La mere Colas used to give us our meals and send us out to play in the fields. My sister, who was a big girl, scrambled into the hedges, climbed the trees, messed about in the ponds, and used to come home at night with her pockets full of creatures of all kinds, which frightened me and made la mere Colas furiously angry.
What I hated most were the earthworms. The red elastic things made me shiver with horror, and if I happened to step on one it made me quite ill. When I had a pain in my side la mere Colas used to forbid my sister to go out. But my sister got tired of remaining indoors and wanted to go out and take me with her. So she used to go and collect earthworms, and hold them up close to my face. Then I said that I wasn't in pain any more, and la mere Colas used to send us both out of doors. One day my sister threw a handful of earthworms on to my dress. I jumped back so quickly that I fell into a tub of hot water. La mere Colas was very angry while she undressed me. I was not very much hurt. She promised my sister a good slapping, and called to the sweeps, who were passing, to come in and take her away. All three of them came in, with their black bags and their ropes. My sister howled and cried for mercy. I was very much ashamed at being all undressed.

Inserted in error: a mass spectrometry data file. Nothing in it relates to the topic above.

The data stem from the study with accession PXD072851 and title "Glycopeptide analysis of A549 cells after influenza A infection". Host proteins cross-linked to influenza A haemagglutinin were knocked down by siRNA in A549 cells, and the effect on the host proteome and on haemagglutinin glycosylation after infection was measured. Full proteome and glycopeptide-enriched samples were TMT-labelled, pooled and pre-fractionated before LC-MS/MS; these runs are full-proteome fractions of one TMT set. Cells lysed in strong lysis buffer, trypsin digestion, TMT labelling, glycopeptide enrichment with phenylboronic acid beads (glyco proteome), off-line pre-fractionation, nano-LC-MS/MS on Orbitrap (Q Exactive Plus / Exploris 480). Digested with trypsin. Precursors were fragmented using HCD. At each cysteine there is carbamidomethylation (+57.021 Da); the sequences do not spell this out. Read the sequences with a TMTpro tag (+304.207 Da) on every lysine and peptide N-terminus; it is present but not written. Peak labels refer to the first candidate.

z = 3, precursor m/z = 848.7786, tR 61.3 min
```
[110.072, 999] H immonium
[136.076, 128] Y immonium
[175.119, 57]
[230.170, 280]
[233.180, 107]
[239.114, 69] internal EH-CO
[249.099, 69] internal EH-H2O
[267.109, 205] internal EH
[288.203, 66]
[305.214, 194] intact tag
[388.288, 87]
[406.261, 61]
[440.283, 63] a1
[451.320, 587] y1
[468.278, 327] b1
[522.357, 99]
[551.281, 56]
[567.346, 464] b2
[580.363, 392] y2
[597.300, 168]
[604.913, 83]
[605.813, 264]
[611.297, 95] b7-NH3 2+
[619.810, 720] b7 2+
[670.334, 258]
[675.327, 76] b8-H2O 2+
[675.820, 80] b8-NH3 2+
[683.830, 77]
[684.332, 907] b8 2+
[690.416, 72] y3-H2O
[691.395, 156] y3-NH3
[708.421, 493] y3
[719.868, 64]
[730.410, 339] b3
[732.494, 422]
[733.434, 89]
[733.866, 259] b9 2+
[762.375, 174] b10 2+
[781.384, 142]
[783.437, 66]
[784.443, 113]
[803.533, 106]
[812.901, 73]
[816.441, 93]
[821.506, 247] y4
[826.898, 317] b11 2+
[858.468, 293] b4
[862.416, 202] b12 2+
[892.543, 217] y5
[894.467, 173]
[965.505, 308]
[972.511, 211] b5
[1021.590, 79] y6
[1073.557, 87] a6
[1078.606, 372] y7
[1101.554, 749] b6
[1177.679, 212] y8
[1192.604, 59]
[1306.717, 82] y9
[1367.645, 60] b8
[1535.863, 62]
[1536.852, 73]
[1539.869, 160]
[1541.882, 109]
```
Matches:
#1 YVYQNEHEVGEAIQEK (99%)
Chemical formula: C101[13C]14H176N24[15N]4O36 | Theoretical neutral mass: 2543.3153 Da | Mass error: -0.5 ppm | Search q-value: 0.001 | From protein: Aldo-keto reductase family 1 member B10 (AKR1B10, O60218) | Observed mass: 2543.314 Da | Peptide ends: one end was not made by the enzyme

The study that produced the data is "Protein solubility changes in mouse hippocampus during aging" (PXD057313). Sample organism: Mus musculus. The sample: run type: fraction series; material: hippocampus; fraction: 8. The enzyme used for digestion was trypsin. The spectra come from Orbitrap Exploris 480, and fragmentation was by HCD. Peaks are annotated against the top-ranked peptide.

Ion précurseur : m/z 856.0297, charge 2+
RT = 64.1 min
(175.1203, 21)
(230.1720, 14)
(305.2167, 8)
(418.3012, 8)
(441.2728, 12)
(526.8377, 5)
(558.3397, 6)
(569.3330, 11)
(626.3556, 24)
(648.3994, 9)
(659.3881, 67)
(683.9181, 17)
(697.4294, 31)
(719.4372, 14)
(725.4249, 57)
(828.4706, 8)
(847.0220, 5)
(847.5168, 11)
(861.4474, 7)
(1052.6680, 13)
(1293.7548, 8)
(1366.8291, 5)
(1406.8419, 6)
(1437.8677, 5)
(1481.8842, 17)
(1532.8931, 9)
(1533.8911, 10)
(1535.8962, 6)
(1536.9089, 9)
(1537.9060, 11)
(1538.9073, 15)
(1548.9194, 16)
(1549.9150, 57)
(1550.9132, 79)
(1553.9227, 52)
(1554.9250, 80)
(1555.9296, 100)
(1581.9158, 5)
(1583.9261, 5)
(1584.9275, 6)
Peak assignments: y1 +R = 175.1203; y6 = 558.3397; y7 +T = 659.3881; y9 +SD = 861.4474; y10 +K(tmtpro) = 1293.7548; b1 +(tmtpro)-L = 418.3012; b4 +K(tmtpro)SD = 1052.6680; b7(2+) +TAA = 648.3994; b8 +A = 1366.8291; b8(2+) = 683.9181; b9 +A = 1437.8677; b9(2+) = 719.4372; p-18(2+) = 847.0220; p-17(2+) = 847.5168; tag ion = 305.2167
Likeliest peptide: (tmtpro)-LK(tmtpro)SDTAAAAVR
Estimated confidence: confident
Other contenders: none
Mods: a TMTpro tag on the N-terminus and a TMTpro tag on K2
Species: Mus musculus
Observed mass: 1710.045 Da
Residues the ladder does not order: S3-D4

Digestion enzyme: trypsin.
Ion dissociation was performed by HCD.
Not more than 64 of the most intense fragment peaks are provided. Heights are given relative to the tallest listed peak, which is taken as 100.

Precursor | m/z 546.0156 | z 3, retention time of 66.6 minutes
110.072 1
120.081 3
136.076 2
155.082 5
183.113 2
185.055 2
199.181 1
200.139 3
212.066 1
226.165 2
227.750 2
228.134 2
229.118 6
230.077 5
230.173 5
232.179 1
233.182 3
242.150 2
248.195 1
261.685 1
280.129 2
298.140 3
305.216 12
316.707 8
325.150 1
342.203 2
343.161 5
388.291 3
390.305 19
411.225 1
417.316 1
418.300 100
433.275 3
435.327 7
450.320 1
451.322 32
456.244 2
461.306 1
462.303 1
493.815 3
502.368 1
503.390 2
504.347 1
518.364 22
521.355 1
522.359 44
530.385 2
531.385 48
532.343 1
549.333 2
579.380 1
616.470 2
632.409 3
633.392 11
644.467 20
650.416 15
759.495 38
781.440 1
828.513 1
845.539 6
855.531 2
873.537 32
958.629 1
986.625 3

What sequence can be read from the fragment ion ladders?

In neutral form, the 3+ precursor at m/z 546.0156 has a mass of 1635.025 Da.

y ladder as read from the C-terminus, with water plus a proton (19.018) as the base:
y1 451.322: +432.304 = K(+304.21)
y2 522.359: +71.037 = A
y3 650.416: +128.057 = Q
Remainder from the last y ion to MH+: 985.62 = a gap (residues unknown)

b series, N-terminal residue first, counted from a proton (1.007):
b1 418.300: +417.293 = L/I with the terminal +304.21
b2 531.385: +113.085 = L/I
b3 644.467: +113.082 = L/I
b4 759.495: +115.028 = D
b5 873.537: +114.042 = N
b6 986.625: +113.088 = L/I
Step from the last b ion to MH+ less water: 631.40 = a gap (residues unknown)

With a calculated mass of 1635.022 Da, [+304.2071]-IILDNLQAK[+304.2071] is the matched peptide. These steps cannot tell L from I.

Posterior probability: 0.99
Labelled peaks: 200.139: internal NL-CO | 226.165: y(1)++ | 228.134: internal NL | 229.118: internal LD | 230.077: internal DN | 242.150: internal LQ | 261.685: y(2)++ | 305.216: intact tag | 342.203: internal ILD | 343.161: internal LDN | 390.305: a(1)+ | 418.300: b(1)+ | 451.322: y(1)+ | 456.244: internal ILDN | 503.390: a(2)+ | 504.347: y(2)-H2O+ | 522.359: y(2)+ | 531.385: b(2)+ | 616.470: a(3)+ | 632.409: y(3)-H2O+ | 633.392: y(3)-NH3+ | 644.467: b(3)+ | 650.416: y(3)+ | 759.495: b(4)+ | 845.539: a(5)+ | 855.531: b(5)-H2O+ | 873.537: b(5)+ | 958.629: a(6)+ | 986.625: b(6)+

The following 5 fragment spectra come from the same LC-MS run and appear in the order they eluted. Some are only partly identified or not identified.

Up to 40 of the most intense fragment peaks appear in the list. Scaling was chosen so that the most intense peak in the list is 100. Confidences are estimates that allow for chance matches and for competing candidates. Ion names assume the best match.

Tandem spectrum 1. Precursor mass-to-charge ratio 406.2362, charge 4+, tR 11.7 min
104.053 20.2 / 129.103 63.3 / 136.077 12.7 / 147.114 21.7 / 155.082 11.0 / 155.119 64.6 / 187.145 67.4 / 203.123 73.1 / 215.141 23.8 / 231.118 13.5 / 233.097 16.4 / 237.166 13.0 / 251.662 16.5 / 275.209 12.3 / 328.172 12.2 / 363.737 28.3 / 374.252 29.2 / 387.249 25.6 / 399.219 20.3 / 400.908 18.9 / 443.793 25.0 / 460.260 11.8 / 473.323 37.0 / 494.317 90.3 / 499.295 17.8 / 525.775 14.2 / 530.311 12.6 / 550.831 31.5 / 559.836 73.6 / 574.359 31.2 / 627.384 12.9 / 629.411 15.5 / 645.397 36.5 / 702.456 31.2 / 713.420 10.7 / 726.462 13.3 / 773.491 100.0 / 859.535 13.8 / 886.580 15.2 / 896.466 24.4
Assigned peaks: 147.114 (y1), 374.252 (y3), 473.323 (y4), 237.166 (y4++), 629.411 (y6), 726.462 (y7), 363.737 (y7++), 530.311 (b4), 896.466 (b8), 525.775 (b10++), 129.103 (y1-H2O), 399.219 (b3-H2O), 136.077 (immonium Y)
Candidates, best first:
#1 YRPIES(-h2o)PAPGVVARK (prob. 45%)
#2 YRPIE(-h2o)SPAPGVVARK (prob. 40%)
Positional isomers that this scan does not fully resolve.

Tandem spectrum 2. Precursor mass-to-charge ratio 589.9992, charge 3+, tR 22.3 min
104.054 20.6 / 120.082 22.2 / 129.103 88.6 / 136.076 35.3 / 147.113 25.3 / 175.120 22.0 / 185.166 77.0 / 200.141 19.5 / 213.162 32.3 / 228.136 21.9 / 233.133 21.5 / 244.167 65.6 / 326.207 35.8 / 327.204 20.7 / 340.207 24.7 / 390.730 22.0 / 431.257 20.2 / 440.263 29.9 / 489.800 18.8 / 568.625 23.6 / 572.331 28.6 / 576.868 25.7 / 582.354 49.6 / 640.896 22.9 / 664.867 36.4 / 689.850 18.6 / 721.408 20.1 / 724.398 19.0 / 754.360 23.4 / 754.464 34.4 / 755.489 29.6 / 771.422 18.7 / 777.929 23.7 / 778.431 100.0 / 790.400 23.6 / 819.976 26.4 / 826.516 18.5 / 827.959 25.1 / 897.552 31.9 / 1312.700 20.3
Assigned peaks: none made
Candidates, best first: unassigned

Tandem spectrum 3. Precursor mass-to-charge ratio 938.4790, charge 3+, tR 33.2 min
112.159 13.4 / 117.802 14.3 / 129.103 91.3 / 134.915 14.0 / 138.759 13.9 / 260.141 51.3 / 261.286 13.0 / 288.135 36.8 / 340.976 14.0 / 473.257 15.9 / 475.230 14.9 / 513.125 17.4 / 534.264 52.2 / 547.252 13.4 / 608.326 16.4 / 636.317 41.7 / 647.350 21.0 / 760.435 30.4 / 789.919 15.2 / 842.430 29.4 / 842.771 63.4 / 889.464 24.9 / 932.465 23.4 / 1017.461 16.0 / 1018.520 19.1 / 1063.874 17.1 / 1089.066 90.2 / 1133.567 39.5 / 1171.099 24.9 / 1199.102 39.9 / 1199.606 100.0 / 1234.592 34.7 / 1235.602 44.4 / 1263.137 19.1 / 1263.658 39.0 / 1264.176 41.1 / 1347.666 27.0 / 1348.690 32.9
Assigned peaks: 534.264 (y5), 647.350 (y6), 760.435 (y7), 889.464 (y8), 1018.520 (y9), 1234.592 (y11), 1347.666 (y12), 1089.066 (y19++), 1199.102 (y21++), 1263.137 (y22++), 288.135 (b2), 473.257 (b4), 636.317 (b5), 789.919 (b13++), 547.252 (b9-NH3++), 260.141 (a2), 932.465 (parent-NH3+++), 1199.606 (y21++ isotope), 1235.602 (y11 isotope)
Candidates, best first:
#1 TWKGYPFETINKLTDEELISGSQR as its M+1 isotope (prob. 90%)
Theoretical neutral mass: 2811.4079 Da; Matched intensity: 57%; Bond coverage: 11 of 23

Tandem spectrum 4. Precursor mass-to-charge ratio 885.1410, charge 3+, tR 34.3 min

My father often took us to a place where there were men who drank wine. He used to put me on a table among the glasses, and make me sing. The men would laugh and kiss me, and try and make me drink wine. It was always dark when we went home. My father took long steps, and rocked himself as he walked. He nearly tumbled down lots of times. Sometimes he would begin to cry and say that his house had been stolen. Then my sister used to scream. It was always she who used to find the house. One morning la mere Colas got angry with us and told us that we were children of misfortune, and that she would not feed us any longer. She said we could go and look for our father, who had gone away nobody knew where. When her anger had passed she gave us our breakfasts as usual, but a few days afterwards we were put into pere Chicon's cart. The cart was full of straw and bags of corn. I was tucked away behind in a little hollow between the sacks. The cart tipped down at the back, and every jolt made me slip on the straw.